HIP HOP TAKES CENTER STAGE IN REYKJAVÍK - The Reykjavik Grapevine

HIP HOP TAKES CENTER STAGE IN REYKJAVÍK

HIP HOP TAKES CENTER STAGE IN REYKJAVÍK

Published August 20, 2004

The only disappointment of the evening was Geno Sydal, whose laid-back style could not make the transition to the fist-pumping persona he took on for the show. Amiable and likeable as Geno is, the eighth time he said “Iceland put your fucking hands up” it became apparent that the country simply wasn’t interested in putting its hands up.

That said, Geno Sydal had a saving grace; guest Huxin who took over one song with a dazzling burst of rhymes spit so fast I thought teeth might shoot across the stage. The experience was something like listening to Eminem’s sections on the horrid D12 tracks.

XXX Rottweiler stormed the stage next, opening strong with the other strong guest MC of the evening, Dóri DNA. One Rottweiler song can be a beautiful thing, especially following what it followed. The problem was that two and three Rottweiler songs in a row loses its charm. While the band has obvious charisma, their beats are too monotonous, and the rhythms almost become draining. The solution is to add a bit more flow, as Dóri provided on a few songs.

Rottweiler was responsible for one of the more surreal moments of the night – when Ben stripped to an undershirt a la 50 Cent and revealed a surprising build. The unusual bulk made him look exactly like Russian gymnast Aleksei Nemov – not quite the street cred he may have been looking for, but worth commending.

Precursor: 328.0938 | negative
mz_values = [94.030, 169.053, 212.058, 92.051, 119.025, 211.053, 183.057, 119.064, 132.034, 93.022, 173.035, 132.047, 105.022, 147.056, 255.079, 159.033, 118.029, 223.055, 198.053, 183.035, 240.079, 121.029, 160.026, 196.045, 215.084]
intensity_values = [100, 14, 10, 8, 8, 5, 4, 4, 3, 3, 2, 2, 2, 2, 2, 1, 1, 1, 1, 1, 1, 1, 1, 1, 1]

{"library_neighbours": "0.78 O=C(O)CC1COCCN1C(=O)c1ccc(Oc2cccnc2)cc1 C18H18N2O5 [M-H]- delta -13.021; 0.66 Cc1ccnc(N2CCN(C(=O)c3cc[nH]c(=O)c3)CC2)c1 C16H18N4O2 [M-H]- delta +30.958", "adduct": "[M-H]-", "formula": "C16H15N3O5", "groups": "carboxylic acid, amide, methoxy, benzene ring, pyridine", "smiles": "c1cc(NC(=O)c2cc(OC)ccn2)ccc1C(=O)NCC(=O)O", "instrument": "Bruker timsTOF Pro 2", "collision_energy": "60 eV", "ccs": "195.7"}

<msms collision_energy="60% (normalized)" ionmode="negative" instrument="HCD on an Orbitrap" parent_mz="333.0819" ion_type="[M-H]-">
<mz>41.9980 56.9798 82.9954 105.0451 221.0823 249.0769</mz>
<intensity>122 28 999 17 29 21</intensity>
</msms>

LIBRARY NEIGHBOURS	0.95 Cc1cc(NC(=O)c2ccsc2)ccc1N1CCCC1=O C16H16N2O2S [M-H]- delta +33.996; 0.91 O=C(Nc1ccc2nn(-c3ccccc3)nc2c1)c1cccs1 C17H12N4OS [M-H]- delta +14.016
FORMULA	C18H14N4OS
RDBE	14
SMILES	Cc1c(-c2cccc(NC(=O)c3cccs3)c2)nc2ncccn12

Rapper MC Tiny of Quarashi followed suit, also stripping to a muscle shirt, taking the evening one step further into Dali does hip hop. Tiny, who bears a passing resemblance to Michael J. Fox in his Family Ties years, definitely has talent. The complaint that he sounds like Slim Shady can’t be considered too much of a pejorative. Sölvi, Quarashi’s songwriter and producer, looked like a star as well, as his band’s live sound had the highest production quality, but had an embarrassing angle from which to enjoy his success, perched at a poorly mic’d drum set and playing along with canned music.
This is what local live hip hop is sorely lacking – variation of beats and, well, music.

Finally, 50 Cent took the stage. This was preceded by twenty minutes of the punctuated screams of “it’s him” every time a black man stepped on stage. No matter how different that black man looked from 50 Cent, a portion of the audience was sure it was 50 Cent.
When 50 actually did step forward, he looked like he does in the videos… only slightly bigger. He looked intimidating enough that, though his pitch was flat and his flow often just behind the beat, well, nobody in the audience was going to say anything.
The most bizarre irony of the evening was simply the bill: 50 Cent is the least talented rapper to come out of America since P Diddy. He is notable only because of his street credibility – because he was shot nine times and because he is, quite obviously, “hard.” This is the one thing Icelandic rap can’t be. Just by being born in the country with one of the highest standards of living in the country, Icelanders lose their street cred… but why are they looking for it anyway? The freestyle community is developing the skills of the young MCs. In 101, musicians have shown particular skill in creating club friendly electronic and ambient music – why the hell haven’t they combined?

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